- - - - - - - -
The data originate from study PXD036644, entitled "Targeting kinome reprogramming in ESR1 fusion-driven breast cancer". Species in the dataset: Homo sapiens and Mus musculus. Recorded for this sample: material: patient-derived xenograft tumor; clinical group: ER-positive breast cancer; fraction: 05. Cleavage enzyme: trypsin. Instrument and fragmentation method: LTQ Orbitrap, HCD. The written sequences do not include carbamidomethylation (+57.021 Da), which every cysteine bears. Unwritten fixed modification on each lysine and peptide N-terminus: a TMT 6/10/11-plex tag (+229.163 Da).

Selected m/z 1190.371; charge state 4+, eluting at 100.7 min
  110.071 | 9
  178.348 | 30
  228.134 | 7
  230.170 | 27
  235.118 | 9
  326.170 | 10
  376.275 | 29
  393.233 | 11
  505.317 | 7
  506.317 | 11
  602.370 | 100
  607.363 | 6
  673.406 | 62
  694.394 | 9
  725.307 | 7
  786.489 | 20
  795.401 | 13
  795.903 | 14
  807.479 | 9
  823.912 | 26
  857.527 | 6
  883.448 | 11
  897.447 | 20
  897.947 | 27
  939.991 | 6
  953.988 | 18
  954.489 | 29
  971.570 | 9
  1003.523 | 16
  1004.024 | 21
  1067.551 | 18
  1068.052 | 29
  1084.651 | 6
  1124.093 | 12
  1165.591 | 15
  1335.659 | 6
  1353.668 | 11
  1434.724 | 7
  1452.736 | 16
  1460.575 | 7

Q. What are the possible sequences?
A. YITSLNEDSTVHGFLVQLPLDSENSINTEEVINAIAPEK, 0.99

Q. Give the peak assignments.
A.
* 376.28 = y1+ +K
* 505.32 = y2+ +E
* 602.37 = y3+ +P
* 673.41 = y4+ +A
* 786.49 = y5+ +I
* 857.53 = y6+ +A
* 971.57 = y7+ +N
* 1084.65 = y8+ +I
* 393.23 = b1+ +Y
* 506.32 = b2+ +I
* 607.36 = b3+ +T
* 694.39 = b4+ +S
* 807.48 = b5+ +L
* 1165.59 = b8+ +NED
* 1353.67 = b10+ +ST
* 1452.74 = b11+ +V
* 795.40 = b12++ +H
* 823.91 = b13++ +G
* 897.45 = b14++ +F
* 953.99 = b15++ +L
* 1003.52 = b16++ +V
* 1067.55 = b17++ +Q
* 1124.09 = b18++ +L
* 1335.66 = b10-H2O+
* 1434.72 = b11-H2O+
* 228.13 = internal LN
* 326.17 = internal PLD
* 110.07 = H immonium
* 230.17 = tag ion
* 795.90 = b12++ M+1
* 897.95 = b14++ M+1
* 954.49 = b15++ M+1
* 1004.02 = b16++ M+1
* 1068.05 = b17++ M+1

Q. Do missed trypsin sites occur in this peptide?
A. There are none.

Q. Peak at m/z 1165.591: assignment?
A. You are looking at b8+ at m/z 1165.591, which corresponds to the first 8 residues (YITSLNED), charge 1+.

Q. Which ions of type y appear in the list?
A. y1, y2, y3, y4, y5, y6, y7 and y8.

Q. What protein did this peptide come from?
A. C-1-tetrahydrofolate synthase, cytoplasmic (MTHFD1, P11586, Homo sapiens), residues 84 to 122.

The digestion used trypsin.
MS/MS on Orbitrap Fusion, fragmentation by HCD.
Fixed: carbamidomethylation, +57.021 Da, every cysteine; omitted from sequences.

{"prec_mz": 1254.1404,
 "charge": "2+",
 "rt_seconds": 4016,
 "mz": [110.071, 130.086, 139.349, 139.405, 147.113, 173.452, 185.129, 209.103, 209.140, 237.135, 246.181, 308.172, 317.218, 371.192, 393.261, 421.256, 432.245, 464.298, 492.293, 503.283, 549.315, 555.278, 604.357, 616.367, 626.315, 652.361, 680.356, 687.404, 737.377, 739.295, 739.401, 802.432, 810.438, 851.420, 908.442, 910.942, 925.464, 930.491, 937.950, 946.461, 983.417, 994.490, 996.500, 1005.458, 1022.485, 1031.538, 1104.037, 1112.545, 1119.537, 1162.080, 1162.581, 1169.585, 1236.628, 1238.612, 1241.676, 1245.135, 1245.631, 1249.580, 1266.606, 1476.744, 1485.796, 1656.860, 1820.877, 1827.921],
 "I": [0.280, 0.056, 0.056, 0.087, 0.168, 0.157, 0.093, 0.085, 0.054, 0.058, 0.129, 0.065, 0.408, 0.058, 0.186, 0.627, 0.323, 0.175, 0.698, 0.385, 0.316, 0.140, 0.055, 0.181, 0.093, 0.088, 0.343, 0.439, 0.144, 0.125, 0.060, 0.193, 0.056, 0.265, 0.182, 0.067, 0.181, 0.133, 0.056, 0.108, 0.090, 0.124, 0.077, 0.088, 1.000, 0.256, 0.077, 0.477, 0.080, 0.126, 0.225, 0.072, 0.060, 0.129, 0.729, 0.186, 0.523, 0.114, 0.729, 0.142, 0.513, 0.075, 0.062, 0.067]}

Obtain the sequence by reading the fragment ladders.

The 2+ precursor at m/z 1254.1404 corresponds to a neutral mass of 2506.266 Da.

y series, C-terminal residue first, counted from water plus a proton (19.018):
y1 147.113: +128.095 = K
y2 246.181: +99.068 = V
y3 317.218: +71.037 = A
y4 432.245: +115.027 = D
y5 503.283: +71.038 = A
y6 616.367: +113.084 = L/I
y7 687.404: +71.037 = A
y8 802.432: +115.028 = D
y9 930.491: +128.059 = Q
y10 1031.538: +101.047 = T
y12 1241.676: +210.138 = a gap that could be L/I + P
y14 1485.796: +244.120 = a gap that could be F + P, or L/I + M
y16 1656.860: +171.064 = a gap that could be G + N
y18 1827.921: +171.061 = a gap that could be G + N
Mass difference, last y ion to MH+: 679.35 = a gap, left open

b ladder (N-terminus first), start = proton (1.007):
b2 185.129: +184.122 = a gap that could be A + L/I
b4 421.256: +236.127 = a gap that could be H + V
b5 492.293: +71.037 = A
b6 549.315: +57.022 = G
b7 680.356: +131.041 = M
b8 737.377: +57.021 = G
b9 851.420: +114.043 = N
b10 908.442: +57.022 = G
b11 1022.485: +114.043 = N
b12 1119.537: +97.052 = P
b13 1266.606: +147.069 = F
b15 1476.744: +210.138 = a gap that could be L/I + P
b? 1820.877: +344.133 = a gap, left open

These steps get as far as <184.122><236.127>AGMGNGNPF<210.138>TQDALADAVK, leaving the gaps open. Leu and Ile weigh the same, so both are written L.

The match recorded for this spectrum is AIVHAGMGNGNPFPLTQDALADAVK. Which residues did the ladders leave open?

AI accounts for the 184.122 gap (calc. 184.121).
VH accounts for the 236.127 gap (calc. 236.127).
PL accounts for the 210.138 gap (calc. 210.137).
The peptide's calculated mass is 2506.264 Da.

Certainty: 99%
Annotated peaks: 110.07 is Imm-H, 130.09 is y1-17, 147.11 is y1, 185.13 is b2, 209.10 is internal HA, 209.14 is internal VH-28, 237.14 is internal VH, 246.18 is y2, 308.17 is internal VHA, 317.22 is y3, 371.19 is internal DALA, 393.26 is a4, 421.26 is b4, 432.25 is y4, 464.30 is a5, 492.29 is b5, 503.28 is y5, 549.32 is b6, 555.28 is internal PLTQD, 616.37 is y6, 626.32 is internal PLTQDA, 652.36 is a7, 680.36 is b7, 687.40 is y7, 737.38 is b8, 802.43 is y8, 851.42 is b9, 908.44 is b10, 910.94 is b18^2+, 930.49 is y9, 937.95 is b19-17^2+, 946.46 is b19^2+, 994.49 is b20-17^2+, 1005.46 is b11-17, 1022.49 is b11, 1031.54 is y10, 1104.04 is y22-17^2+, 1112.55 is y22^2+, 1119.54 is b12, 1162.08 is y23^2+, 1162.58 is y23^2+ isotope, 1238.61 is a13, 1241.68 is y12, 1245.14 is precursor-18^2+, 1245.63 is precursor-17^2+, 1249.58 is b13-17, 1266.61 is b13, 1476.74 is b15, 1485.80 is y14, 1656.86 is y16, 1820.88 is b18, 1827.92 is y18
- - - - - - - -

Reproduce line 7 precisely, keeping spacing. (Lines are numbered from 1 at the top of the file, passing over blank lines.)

  235.118 | 9